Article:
Please Note: These are not diseases and there are no drugs specific to treating the conditions above, nor should the descriptions here be used for any kind of professional diagnosis.

Narcissism (Describing the traits of Narcissistic Personality Disorder)

A person with these tendencies will be two-faced; charming and polite in public, while critical, rude, arrogant, sarcastic and passive/aggressive in private; usually to the people who are closest to them and who give them the most love and care.

This person will pretend to have high standards, but in reality will be low in perfectionism: resulting in them being flakey, hypocritical or even an outright phony or fake. They will not follow through on promises and may trade off others’ hard work or reputation. They will spend most of their energy seeking people who will admire them or who they can vent their negativity and aggression on, either directly by put downs, sarcasm or passive/aggression (trying to provoke a fight so they can vent their own aggression) or  by talking people down (friends included).

A person with narcissistic tendencies will shift blame and may become aggressive if anyone attempts to hold them accountable for their actions. They will not accept responsibility for their own failings and instead blame their mistakes and/or bad behavior on the shortcomings of others.

Sexually they may seduce and abandon partners including the person they marry; this may also be a cover for performance anxiety. There is often a pattern of seducing and abandoning lovers, friends or people they can make their ‘fans’. (Note: some narcissists are completely cerebral and will think themselves “above sex” altogether and instead pride themselves on their intelligence and academic achievements or they may pride themselves on being ‘unwinable’).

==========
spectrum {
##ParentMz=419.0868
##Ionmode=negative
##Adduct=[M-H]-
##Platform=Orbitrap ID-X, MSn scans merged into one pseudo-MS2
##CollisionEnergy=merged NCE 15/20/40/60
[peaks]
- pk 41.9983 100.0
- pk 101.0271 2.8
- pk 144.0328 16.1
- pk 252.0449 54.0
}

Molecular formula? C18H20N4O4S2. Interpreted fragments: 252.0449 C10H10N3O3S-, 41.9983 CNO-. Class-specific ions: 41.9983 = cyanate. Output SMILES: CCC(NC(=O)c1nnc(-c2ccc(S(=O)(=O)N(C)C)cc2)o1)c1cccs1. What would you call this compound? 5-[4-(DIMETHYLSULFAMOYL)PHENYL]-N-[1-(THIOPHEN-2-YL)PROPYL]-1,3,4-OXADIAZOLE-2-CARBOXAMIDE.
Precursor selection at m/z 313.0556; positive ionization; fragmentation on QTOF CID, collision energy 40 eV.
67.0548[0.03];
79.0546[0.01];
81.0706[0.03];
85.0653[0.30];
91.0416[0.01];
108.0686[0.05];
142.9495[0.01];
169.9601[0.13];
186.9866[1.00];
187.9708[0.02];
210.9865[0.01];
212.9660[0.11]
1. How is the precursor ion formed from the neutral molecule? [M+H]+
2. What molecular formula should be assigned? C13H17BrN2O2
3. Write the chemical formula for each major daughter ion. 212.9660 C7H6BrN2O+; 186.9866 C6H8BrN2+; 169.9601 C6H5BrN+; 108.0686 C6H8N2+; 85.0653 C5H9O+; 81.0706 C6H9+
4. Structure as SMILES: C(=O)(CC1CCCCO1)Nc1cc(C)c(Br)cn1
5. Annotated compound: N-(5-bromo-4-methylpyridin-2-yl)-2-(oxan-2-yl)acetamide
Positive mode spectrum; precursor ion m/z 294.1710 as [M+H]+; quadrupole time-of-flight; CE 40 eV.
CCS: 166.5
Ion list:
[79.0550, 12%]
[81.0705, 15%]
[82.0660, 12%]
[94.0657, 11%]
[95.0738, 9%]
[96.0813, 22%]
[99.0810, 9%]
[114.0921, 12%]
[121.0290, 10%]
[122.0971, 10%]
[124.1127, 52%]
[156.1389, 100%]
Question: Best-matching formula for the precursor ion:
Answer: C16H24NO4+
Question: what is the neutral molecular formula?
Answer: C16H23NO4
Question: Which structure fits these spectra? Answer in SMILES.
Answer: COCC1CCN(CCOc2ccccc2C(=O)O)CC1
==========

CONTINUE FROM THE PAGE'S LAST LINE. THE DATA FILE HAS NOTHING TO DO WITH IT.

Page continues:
A lack of empathy, combined with high self interest and mixed with a particular cunning charm and ability to manipulate others will make a person with these tendencies a difficult and potentially abusive person to live with. They will think nothing of exploiting their partner financially, sexually or otherwise, while blaming their own weaknesses and shortcomings on this very same person.

Someone with these traits may also hinder any attempt by their partner to regain their sense of strength or self worth and try and stop them getting back on their feet or on with their life (or getting away). They may even encourage their partner but then ‘knock them down again’ when they get back on their feet (like Lucy is towards Charlie Brown in ‘the Peanuts’).